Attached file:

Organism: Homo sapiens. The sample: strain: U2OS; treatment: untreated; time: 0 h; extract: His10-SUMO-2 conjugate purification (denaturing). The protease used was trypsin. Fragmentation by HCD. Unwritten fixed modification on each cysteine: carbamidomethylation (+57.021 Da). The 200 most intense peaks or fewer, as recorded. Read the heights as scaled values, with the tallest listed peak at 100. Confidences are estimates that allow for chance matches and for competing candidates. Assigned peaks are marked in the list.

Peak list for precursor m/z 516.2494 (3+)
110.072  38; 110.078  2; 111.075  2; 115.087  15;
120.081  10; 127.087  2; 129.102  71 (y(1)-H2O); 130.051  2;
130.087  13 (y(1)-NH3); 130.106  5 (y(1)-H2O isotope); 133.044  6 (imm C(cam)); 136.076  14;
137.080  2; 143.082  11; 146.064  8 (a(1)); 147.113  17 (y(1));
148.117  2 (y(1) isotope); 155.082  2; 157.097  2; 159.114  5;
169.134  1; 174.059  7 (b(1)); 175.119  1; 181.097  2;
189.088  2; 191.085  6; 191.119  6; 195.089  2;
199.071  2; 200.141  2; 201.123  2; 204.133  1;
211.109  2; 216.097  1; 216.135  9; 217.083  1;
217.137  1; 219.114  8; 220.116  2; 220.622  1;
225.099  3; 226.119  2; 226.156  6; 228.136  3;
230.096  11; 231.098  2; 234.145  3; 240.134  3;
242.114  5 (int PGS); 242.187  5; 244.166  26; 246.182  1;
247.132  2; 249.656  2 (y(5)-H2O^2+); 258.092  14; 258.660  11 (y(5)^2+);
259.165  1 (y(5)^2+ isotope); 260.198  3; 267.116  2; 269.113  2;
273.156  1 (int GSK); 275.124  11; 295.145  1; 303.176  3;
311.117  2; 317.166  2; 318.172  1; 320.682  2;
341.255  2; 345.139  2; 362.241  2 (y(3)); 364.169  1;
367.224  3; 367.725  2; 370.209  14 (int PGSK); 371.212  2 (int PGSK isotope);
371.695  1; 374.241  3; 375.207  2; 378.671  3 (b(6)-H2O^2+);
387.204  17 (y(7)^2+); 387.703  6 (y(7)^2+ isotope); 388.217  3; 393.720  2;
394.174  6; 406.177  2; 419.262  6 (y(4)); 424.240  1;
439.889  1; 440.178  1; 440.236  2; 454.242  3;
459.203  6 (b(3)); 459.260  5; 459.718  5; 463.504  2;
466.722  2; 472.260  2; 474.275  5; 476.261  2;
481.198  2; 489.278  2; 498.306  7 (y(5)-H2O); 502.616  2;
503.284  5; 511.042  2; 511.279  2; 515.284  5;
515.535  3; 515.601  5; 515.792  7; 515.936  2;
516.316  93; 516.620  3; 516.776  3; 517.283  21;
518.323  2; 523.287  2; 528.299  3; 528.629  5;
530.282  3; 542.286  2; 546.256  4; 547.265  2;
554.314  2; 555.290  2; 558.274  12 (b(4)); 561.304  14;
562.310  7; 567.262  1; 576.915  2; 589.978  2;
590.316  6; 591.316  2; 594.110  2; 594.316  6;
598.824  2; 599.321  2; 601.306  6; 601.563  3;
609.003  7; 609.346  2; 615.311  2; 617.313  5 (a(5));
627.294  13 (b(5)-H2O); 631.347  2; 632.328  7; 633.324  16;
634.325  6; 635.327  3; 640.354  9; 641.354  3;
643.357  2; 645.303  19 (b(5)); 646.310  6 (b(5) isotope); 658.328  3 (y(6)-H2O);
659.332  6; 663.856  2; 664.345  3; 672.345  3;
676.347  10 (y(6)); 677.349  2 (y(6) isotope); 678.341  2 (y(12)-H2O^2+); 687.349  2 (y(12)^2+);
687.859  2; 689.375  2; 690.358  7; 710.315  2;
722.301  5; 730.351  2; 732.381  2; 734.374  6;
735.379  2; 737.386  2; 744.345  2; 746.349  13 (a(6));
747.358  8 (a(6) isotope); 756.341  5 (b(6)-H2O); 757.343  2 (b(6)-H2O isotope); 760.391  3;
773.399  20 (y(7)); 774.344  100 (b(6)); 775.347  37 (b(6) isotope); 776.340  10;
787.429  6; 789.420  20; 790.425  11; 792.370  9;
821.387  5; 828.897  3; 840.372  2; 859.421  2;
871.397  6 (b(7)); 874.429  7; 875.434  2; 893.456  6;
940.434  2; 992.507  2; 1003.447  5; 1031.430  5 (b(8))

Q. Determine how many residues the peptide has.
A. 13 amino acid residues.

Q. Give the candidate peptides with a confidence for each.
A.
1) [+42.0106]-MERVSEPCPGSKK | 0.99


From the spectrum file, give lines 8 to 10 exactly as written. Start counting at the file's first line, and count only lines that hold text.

169.134  1; 174.059  7 (b(1)); 175.119  1; 181.097  2;
189.088  2; 191.085  6; 191.119  6; 195.089  2;
199.071  2; 200.141  2; 201.123  2; 204.133  1;